Committee to Protect Journalists: Attacks on the Press in 2010
Committee to Protect Journalists, 15 February 2011
Committee to Protect Journalists — Chinese authorities severely restricted the Internet in the Xinjiang Uighur Autonomous Region until May, 10 months after authorities clamped down on information concerning the deadly 2009 riots between Han Chinese and ethnic Uighurs. A complete block on Internet access in the region was partially lifted in December 2009, but only to allow access to state-run news sites and sites with content specially adapted for the region.
Uighur journalists faced intense repression. At least seven Uighur journalists, all but one of whom worked online, were imprisoned on charges of endangering state security when CPJ conducted its 2010 census. In one case, an Urumqi court sentenced Gheyret Niyaz, a former state newspaper journalist who edited the Chinese-language Uighur affairs website Uighurbiz, to 15 years in prison in July. He had posted articles and given interviews to overseas media about the 2009 riots in the Xinjiang Uighur Autonomous Region, according to international news reports. In August, website administrator Gulmire Imin was sentenced to life in prison after she was accused of fomenting violence through online posts. No other journalist in China is known to be serving a penalty so harsh.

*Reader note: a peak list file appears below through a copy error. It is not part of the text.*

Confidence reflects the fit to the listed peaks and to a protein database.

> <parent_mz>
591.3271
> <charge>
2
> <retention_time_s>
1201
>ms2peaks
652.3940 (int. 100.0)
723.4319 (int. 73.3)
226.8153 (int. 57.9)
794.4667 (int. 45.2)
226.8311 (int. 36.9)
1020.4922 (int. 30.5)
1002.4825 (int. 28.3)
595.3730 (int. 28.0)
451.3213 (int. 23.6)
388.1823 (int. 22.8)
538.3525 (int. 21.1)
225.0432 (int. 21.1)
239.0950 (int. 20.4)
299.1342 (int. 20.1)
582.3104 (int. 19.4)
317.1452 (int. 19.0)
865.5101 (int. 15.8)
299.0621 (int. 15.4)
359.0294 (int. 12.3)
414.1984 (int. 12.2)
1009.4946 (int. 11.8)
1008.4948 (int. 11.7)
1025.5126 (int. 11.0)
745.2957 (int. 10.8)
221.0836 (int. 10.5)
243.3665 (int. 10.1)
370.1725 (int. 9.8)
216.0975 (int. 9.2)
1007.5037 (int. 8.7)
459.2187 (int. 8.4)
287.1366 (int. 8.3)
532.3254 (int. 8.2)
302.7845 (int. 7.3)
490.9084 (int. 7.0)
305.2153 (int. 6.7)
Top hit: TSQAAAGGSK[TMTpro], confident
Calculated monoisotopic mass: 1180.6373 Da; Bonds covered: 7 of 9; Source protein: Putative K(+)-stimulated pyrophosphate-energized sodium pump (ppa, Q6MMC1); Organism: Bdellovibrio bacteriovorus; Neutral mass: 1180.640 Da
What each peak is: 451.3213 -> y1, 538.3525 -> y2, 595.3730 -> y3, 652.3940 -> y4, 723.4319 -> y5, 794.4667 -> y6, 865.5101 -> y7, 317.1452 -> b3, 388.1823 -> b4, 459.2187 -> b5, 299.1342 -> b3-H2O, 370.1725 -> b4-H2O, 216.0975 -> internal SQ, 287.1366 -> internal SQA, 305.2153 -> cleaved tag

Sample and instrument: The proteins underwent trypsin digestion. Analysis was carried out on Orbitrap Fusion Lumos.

The full report can be downloaded here.
The summary for China can be found here.